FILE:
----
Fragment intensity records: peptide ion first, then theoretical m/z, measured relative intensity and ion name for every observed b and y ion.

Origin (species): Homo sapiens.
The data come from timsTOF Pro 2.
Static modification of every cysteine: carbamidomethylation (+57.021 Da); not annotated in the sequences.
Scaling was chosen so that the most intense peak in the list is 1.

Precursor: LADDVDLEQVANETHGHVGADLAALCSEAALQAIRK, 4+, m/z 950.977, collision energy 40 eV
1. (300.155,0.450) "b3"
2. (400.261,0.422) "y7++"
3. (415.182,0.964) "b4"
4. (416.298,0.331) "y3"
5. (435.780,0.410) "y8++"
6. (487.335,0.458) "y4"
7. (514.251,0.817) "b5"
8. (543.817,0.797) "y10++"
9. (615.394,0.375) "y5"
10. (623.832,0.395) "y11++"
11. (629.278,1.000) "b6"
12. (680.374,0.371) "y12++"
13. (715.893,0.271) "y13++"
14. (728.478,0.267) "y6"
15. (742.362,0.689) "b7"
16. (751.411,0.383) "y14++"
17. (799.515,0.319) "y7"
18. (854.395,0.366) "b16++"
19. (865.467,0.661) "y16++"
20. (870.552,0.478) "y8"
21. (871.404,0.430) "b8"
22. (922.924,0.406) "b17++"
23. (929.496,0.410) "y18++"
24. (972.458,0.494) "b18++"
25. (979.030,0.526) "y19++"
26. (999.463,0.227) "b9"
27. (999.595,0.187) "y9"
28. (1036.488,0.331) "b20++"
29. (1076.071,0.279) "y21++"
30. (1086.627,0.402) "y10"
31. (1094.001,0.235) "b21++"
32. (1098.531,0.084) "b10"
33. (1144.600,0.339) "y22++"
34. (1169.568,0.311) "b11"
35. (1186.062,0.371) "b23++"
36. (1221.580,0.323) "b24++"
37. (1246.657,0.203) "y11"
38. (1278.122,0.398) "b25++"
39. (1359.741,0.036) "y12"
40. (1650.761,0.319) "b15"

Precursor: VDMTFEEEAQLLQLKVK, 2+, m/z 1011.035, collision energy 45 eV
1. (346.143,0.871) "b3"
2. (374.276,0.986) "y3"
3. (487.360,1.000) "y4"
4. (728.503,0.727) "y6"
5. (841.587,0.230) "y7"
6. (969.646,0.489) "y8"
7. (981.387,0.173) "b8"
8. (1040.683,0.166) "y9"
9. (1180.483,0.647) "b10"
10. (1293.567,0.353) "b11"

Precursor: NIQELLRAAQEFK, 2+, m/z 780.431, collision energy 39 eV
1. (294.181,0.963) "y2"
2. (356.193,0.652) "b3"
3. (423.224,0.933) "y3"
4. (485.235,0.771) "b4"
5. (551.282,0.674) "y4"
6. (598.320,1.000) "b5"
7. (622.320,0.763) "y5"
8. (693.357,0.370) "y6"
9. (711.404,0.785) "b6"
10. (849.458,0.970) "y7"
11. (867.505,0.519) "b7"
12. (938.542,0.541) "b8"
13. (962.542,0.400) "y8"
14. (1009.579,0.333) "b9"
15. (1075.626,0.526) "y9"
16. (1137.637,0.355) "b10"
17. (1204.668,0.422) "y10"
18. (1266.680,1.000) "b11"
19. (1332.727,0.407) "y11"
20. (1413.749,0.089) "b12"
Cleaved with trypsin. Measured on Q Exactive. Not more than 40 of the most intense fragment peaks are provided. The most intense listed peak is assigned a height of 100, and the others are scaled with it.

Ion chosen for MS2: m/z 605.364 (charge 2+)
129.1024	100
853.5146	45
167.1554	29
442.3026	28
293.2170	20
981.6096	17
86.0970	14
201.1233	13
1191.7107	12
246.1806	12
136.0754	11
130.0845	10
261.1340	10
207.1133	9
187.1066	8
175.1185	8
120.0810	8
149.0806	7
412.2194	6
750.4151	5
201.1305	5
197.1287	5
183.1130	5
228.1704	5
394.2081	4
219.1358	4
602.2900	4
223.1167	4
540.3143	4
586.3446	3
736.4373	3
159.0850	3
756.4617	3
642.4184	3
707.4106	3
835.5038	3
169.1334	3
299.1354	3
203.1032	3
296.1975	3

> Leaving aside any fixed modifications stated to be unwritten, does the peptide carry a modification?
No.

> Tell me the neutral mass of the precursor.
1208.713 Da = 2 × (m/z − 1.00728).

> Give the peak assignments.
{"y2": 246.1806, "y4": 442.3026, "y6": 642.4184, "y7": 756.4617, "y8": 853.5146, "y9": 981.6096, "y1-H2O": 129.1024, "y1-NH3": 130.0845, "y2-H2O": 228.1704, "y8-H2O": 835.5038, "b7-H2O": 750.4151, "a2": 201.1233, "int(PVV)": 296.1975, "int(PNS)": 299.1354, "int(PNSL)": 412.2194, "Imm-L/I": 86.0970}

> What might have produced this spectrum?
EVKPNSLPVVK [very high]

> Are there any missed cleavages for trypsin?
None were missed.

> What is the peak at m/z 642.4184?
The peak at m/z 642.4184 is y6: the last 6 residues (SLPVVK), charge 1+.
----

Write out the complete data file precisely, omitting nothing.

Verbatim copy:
Fragment intensity records: peptide ion first, then theoretical m/z, measured relative intensity and ion name for every observed b and y ion.

Origin (species): Homo sapiens.
The data come from timsTOF Pro 2.
Static modification of every cysteine: carbamidomethylation (+57.021 Da); not annotated in the sequences.
Scaling was chosen so that the most intense peak in the list is 1.

Precursor: LADDVDLEQVANETHGHVGADLAALCSEAALQAIRK, 4+, m/z 950.977, collision energy 40 eV
1. (300.155,0.450) "b3"
2. (400.261,0.422) "y7++"
3. (415.182,0.964) "b4"
4. (416.298,0.331) "y3"
5. (435.780,0.410) "y8++"
6. (487.335,0.458) "y4"
7. (514.251,0.817) "b5"
8. (543.817,0.797) "y10++"
9. (615.394,0.375) "y5"
10. (623.832,0.395) "y11++"
11. (629.278,1.000) "b6"
12. (680.374,0.371) "y12++"
13. (715.893,0.271) "y13++"
14. (728.478,0.267) "y6"
15. (742.362,0.689) "b7"
16. (751.411,0.383) "y14++"
17. (799.515,0.319) "y7"
18. (854.395,0.366) "b16++"
19. (865.467,0.661) "y16++"
20. (870.552,0.478) "y8"
21. (871.404,0.430) "b8"
22. (922.924,0.406) "b17++"
23. (929.496,0.410) "y18++"
24. (972.458,0.494) "b18++"
25. (979.030,0.526) "y19++"
26. (999.463,0.227) "b9"
27. (999.595,0.187) "y9"
28. (1036.488,0.331) "b20++"
29. (1076.071,0.279) "y21++"
30. (1086.627,0.402) "y10"
31. (1094.001,0.235) "b21++"
32. (1098.531,0.084) "b10"
33. (1144.600,0.339) "y22++"
34. (1169.568,0.311) "b11"
35. (1186.062,0.371) "b23++"
36. (1221.580,0.323) "b24++"
37. (1246.657,0.203) "y11"
38. (1278.122,0.398) "b25++"
39. (1359.741,0.036) "y12"
40. (1650.761,0.319) "b15"

Precursor: VDMTFEEEAQLLQLKVK, 2+, m/z 1011.035, collision energy 45 eV
1. (346.143,0.871) "b3"
2. (374.276,0.986) "y3"
3. (487.360,1.000) "y4"
4. (728.503,0.727) "y6"
5. (841.587,0.230) "y7"
6. (969.646,0.489) "y8"
7. (981.387,0.173) "b8"
8. (1040.683,0.166) "y9"
9. (1180.483,0.647) "b10"
10. (1293.567,0.353) "b11"

Precursor: NIQELLRAAQEFK, 2+, m/z 780.431, collision energy 39 eV
1. (294.181,0.963) "y2"
2. (356.193,0.652) "b3"
3. (423.224,0.933) "y3"
4. (485.235,0.771) "b4"
5. (551.282,0.674) "y4"
6. (598.320,1.000) "b5"
7. (622.320,0.763) "y5"
8. (693.357,0.370) "y6"
9. (711.404,0.785) "b6"
10. (849.458,0.970) "y7"
11. (867.505,0.519) "b7"
12. (938.542,0.541) "b8"
13. (962.542,0.400) "y8"
14. (1009.579,0.333) "b9"
15. (1075.626,0.526) "y9"
16. (1137.637,0.355) "b10"
17. (1204.668,0.422) "y10"
18. (1266.680,1.000) "b11"
19. (1332.727,0.407) "y11"
20. (1413.749,0.089) "b12"
Cleaved with trypsin. Measured on Q Exactive. Not more than 40 of the most intense fragment peaks are provided. The most intense listed peak is assigned a height of 100, and the others are scaled with it.

Ion chosen for MS2: m/z 605.364 (charge 2+)
129.1024	100
853.5146	45
167.1554	29
442.3026	28
293.2170	20
981.6096	17
86.0970	14
201.1233	13
1191.7107	12
246.1806	12
136.0754	11
130.0845	10
261.1340	10
207.1133	9
187.1066	8
175.1185	8
120.0810	8
149.0806	7
412.2194	6
750.4151	5
201.1305	5
197.1287	5
183.1130	5
228.1704	5
394.2081	4
219.1358	4
602.2900	4
223.1167	4
540.3143	4
586.3446	3
736.4373	3
159.0850	3
756.4617	3
642.4184	3
707.4106	3
835.5038	3
169.1334	3
299.1354	3
203.1032	3
296.1975	3

> Leaving aside any fixed modifications stated to be unwritten, does the peptide carry a modification?
No.

> Tell me the neutral mass of the precursor.
1208.713 Da = 2 × (m/z − 1.00728).

> Give the peak assignments.
{"y2": 246.1806, "y4": 442.3026, "y6": 642.4184, "y7": 756.4617, "y8": 853.5146, "y9": 981.6096, "y1-H2O": 129.1024, "y1-NH3": 130.0845, "y2-H2O": 228.1704, "y8-H2O": 835.5038, "b7-H2O": 750.4151, "a2": 201.1233, "int(PVV)": 296.1975, "int(PNS)": 299.1354, "int(PNSL)": 412.2194, "Imm-L/I": 86.0970}

> What might have produced this spectrum?
EVKPNSLPVVK [very high]

> Are there any missed cleavages for trypsin?
None were missed.

> What is the peak at m/z 642.4184?
The peak at m/z 642.4184 is y6: the last 6 residues (SLPVVK), charge 1+.